While one should never strive to offend, even in 'the salon', and generally speaking the most insulting comments are the basest, loosest, least reasoned additions to the conversation, trying to weed out all possibility for offense castrates the conversation. But don't fight that immature conclusory statement with "how rude! you have offended me!". It proves little. Fight back with "your argument is conclusory, poorly constructed, and relies only on stirring up the emotions."
I would love to see where I said that one should respond that way. There is a huge difference between being offended and saying, "How rude! I'm offended!"
Regarding how you believe I should respond: someone who would argue at such an immature level would never be swayed by any argument, no matter how well crafted, because they have demonstrated their minds are closed. My experience has been to engage them at all is to, ultimately, sink to their level or concede by default, because I will grow tired of it long before they do.
Just because I personally think something is rude, it doesn't make it so. It also doesn't mean I put, in giant neon letters, "HOW RUDE!" in their comment box. I don't lobby Blogspot to remove their blog. I don't post, on my Facebook, "No one read this blog!" But I'm allowed to think it is rude, and dismiss the argument as uninformed, closed-minded, and offensive, and go on about my day, right?
Also, BettyDraper's point about neutering and sterilizing language is one that I completely agree with, and it's not a support specifically for 'insulting terms'. It's a recognition that any time you start to place significant limitations on how intellectual discourse occurs, you stifle thought, creativity, reaction, counterreaction, and all the things that drive us forward.
Here is the quote in question:
Neutering opinions and sterilizing the language we use so that no one has to suffer that ultimate tragedy, "being offended," is such a misguided and anti-intellectual aim. Adding layers of disclaimers to personal essays and blogs lest the unwary visitor feel the sting of having his or her belief system questioned in coarse terms? Frightening and discouraging.
The bolding refers to the part of the quote I actually disagreed with, because I think she makes two different points here. I happen to think that disclaimers, when there is reasonable expectation of offense, or deliberate inclusion of offensive material, help protect discourse. One of the reasons people still have the right to produce material reasonably considered offensive is that these disclaimers (or ratings, or stickers, or whatever) exist.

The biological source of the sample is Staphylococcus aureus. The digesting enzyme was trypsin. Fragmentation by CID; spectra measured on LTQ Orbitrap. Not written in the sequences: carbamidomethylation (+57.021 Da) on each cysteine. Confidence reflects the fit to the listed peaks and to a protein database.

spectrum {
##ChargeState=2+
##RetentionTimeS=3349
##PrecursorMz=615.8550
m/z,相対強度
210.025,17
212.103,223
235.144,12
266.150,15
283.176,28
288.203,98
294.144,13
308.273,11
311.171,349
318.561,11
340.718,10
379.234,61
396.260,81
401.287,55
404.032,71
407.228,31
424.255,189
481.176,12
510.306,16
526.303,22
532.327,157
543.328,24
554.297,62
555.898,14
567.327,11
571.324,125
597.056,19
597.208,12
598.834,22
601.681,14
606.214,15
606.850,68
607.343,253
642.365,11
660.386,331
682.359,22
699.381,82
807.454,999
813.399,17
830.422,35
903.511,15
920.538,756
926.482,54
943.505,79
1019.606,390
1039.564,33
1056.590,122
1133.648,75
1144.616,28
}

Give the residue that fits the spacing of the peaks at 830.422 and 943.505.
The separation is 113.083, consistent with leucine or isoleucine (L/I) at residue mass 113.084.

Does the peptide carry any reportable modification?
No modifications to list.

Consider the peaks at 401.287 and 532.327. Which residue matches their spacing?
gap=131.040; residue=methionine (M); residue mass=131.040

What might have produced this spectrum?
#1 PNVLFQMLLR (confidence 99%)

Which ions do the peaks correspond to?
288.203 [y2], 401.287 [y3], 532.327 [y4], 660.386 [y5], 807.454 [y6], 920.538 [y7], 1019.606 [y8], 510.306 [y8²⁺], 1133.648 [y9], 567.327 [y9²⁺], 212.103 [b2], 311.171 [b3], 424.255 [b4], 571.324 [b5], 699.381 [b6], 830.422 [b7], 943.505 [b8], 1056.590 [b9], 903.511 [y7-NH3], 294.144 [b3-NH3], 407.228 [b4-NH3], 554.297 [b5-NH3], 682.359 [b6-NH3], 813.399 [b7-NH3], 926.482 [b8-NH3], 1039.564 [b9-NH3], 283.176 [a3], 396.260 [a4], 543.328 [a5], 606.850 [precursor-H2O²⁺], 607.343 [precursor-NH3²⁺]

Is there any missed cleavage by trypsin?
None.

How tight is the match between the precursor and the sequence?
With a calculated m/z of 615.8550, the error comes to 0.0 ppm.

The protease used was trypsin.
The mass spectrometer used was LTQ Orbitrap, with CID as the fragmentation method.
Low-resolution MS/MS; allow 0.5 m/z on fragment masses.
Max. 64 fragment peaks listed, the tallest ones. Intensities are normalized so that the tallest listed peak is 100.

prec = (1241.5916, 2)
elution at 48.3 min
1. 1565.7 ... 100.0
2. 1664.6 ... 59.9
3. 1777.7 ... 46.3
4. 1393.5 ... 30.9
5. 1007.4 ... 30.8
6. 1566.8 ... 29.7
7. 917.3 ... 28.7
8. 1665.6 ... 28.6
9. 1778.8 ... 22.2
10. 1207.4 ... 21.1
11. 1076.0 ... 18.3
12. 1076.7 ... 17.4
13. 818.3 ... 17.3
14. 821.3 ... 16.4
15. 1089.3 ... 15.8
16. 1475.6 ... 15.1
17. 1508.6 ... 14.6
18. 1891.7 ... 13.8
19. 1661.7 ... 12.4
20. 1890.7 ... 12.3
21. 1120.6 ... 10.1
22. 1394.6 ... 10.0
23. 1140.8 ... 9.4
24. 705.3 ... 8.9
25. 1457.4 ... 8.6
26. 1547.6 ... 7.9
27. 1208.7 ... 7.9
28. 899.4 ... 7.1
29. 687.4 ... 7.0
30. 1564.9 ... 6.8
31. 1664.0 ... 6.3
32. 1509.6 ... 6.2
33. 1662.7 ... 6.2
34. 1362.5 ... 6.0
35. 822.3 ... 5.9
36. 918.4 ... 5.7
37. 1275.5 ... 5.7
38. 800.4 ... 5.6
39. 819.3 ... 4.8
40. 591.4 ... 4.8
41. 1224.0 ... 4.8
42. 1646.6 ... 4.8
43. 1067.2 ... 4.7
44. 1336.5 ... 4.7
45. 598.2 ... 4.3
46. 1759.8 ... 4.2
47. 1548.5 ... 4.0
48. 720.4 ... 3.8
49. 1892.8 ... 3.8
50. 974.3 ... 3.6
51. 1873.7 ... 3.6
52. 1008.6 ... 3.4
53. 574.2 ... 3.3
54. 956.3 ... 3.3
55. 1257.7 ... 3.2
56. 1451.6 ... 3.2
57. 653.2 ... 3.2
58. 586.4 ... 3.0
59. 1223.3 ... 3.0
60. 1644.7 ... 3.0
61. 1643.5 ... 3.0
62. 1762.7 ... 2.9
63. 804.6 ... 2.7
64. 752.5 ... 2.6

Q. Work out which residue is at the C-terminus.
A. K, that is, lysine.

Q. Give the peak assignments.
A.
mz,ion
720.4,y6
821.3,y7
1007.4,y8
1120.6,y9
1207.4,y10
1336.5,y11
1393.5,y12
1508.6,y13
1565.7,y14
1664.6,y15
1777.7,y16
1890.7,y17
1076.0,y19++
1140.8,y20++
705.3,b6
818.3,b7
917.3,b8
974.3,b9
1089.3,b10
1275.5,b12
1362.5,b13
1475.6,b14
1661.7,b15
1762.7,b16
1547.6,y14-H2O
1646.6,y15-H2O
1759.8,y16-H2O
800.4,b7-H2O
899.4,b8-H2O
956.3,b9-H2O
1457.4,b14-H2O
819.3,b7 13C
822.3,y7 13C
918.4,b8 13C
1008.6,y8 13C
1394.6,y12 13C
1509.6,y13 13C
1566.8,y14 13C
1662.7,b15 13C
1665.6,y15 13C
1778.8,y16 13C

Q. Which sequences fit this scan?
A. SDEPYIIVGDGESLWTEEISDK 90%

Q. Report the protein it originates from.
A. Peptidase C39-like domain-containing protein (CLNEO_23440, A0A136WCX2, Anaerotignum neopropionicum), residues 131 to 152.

In the OP, the person in question did not just post a link to his blog. He posted with a message asking his friends to read and leave comments. A small description("about religion") would not have harmed his intellectual freedom in any way, but it would have prepared the OP and, perhaps, allowed her to make a more informed choice about what she was reading.
Perhaps what it comes down to for me is this: I think everyone, everywhere, at any time, has the right to say, or think, or write, or sing, or do anything they want to do at all, within the bounds of the law and societal custom. But I don't think I have to see it, read it, hear it, or witness it in any way, and I find it rude when I am forced, or tricked into, doing so.
(I understand the OP wasn't tricked into clicking the link, but I believe we have moved beyond the OP a bit into more abstract territory.)
Edited to add: I agree with Duckie that we have a few points going on, and I'm sorry if I muddied those waters. I don't think posting a link without a disclaimer on FB is rude, per se, but I think if you can take the time to write, "Hey, everybody, please check out my new blog and leave a comment," you could also take the time to post, "It's about religion, though, be warned!" But apparently I'm in the minority there, so I'll just call it my preference, and I don't think it is stifling for me when I do it.